Aragon class (1879)
Velasco class (1881)
Isla de Luzon (1886)
Alfonso XII class (1887)
Reina Regentes class (1887)

Destructor class (1886)
Temerario class (1891)
TGunboat Filipinas (1892)
De Molina class (1896)
Furor class (1896)
Audaz class (1897)
Spanish TBs (1878-87)
Fernando class gunboats (1875)
Concha class gunboats (1883)

US Navy 1898 1898 US Navy
USS Maine (1889)
USS Texas (1892)
Indiana class (1893)
USS Iowa (1896)

Amphitrite class (1876)
USS Puritan (1882)
USS Monterey (1891)

Atlanta class (1884)
USS Chicago (1885)
USS Charleston (1888)
USS Baltimore (1888)
USS Philadelphia (1889)
USS San Francisco (1889)
USS Newark (1890)
USS New York (1891)
USS Olympia (1892)
Cincinatti class (1892)
Montgomery class (1893)
Columbia class (1893)
USS Brooklyn (1895)

USS Vesuvius (1888)
USS Katahdin (1893)
USN Torpedo Boats (1886-1901)
GB USS Dolphin (1884)
Yorktown class GB (1888)
GB USS Petrel (1888)
GB USS Bancroft (1892)
Machias class GB (1891)
GB USS Nashville (1895)
Wilmington class GB (1895)
Annapolis class GB (1896)
Wheeling class GB (1897)
Small gunboats (1886-95)
St Louis class AMC (1894)
Harvard class AMC (1888)
USN Armoured Merchant Cruisers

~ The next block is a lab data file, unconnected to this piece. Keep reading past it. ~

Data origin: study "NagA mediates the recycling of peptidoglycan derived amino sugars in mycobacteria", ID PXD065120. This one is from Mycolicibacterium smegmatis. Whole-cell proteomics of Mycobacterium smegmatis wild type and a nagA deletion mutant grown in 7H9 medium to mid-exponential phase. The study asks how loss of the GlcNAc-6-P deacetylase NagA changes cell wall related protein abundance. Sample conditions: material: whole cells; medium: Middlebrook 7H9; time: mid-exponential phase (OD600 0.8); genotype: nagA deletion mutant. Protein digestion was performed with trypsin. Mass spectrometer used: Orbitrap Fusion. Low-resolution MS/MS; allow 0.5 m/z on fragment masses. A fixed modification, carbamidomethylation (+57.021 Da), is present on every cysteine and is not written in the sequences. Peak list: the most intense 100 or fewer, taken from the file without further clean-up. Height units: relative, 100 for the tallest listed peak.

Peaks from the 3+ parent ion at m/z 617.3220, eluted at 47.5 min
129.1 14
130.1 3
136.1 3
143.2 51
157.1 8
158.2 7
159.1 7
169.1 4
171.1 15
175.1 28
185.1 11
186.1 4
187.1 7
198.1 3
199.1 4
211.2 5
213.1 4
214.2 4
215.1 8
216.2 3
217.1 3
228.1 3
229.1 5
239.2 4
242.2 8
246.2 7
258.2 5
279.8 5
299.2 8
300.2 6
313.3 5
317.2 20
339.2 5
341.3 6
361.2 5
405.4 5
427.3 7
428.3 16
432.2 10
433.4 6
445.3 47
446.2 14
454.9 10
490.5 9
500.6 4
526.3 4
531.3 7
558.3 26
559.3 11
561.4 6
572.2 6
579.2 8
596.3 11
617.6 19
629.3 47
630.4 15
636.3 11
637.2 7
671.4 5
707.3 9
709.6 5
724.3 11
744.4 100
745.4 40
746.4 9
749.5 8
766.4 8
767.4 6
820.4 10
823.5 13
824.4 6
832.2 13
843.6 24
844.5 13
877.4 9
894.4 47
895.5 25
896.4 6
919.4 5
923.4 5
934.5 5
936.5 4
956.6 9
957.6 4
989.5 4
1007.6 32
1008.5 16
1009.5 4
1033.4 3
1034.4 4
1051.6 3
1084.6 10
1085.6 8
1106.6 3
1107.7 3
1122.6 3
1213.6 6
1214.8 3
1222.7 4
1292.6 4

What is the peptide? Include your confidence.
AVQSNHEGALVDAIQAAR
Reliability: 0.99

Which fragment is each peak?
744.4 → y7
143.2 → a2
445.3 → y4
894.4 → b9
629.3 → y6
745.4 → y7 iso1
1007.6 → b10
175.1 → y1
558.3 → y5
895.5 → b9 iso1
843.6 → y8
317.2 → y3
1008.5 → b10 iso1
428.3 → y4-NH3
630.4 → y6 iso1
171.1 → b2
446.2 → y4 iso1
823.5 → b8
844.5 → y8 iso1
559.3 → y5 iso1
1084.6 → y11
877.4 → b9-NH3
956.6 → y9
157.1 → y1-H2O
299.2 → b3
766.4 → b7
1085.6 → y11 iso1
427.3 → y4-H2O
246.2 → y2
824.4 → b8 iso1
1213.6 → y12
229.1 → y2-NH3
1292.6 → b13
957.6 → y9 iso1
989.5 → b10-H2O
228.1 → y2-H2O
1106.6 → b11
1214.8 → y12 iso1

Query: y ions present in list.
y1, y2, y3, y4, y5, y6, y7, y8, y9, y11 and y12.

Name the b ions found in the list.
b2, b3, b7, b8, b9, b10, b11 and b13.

USN Armed Yachts

WW1

☉ Entente Fleets

British ww1 Royal Navy
WW1 British Battleships
Majestic class (1894)
Canopus class (1897)
Formidable class (1898)
London class (1899)
Duncan class (1901)
King Edward VII class (1903)
Swiftsure class (1903)
Lord Nelson class (1906)
HMS Dreadnought (1906)
Bellorophon class (1907)
St Vincent class (1908)
HMS Neptune (1909)
Colossus class (1910)
Orion class (1911)
King George V class (1911)
Iron Duke class (1912)
Queen Elizabeth class (1913)
HMS Canada (1913)
HMS Agincourt (1913)
HMS Erin (1915)
Revenge class (1915)
B3 class (1918)

WW1 British Battlecruisers
Invincible class (1907)
Indefatigable class (1909)
Lion class (1910)
HMS Tiger (1913)
Renown class (1916)
Courageous class (1916)
G3 class (1918)

ww1 British cruisers
Blake class (1889)
Edgar class (1890)
Powerful class (1895)
Diadem class (1896)
Cressy class (1900)